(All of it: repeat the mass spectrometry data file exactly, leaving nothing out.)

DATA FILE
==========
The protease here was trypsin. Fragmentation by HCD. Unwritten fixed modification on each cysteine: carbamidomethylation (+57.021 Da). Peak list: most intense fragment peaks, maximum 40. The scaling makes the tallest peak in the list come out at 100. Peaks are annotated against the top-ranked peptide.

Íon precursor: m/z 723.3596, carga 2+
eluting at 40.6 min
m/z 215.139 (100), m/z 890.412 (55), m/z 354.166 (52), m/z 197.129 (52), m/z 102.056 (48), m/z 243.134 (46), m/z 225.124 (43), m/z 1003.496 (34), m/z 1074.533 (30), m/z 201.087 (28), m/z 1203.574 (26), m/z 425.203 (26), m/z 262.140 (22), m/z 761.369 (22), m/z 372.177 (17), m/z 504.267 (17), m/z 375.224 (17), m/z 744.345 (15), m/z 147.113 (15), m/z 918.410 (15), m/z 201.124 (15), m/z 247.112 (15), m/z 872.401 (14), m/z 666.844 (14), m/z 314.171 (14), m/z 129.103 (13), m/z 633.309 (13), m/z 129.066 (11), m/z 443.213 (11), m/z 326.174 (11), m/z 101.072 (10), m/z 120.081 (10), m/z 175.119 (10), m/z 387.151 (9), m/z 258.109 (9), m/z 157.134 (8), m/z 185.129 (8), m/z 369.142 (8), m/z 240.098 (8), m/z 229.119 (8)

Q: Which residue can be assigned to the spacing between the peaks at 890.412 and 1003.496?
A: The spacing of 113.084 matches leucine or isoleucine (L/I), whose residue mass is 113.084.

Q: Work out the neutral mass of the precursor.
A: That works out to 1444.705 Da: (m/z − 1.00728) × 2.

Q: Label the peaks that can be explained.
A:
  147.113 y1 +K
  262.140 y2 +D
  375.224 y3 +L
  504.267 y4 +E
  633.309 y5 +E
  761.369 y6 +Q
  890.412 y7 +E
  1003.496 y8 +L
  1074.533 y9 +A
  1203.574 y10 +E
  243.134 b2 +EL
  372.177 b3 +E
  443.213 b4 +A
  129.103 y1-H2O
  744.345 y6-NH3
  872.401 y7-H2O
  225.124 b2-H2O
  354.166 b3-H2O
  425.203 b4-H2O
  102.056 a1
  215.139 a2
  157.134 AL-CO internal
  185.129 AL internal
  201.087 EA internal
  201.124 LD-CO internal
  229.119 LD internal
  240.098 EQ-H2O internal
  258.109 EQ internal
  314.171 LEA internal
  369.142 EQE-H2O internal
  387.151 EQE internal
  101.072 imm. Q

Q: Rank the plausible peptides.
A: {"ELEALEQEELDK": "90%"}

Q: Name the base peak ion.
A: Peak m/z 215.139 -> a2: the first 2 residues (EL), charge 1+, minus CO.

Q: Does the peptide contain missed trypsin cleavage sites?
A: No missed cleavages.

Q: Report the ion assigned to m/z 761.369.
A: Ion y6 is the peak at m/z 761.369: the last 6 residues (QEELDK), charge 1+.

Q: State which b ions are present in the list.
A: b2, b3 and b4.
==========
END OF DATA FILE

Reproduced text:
The protease here was trypsin. Fragmentation by HCD. Unwritten fixed modification on each cysteine: carbamidomethylation (+57.021 Da). Peak list: most intense fragment peaks, maximum 40. The scaling makes the tallest peak in the list come out at 100. Peaks are annotated against the top-ranked peptide.

Íon precursor: m/z 723.3596, carga 2+
eluting at 40.6 min
m/z 215.139 (100), m/z 890.412 (55), m/z 354.166 (52), m/z 197.129 (52), m/z 102.056 (48), m/z 243.134 (46), m/z 225.124 (43), m/z 1003.496 (34), m/z 1074.533 (30), m/z 201.087 (28), m/z 1203.574 (26), m/z 425.203 (26), m/z 262.140 (22), m/z 761.369 (22), m/z 372.177 (17), m/z 504.267 (17), m/z 375.224 (17), m/z 744.345 (15), m/z 147.113 (15), m/z 918.410 (15), m/z 201.124 (15), m/z 247.112 (15), m/z 872.401 (14), m/z 666.844 (14), m/z 314.171 (14), m/z 129.103 (13), m/z 633.309 (13), m/z 129.066 (11), m/z 443.213 (11), m/z 326.174 (11), m/z 101.072 (10), m/z 120.081 (10), m/z 175.119 (10), m/z 387.151 (9), m/z 258.109 (9), m/z 157.134 (8), m/z 185.129 (8), m/z 369.142 (8), m/z 240.098 (8), m/z 229.119 (8)

Q: Which residue can be assigned to the spacing between the peaks at 890.412 and 1003.496?
A: The spacing of 113.084 matches leucine or isoleucine (L/I), whose residue mass is 113.084.

Q: Work out the neutral mass of the precursor.
A: That works out to 1444.705 Da: (m/z − 1.00728) × 2.

Q: Label the peaks that can be explained.
A:
  147.113 y1 +K
  262.140 y2 +D
  375.224 y3 +L
  504.267 y4 +E
  633.309 y5 +E
  761.369 y6 +Q
  890.412 y7 +E
  1003.496 y8 +L
  1074.533 y9 +A
  1203.574 y10 +E
  243.134 b2 +EL
  372.177 b3 +E
  443.213 b4 +A
  129.103 y1-H2O
  744.345 y6-NH3
  872.401 y7-H2O
  225.124 b2-H2O
  354.166 b3-H2O
  425.203 b4-H2O
  102.056 a1
  215.139 a2
  157.134 AL-CO internal
  185.129 AL internal
  201.087 EA internal
  201.124 LD-CO internal
  229.119 LD internal
  240.098 EQ-H2O internal
  258.109 EQ internal
  314.171 LEA internal
  369.142 EQE-H2O internal
  387.151 EQE internal
  101.072 imm. Q

Q: Rank the plausible peptides.
A: {"ELEALEQEELDK": "90%"}

Q: Name the base peak ion.
A: Peak m/z 215.139 -> a2: the first 2 residues (EL), charge 1+, minus CO.

Q: Does the peptide contain missed trypsin cleavage sites?
A: No missed cleavages.

Q: Report the ion assigned to m/z 761.369.
A: Ion y6 is the peak at m/z 761.369: the last 6 residues (QEELDK), charge 1+.

Q: State which b ions are present in the list.
A: b2, b3 and b4.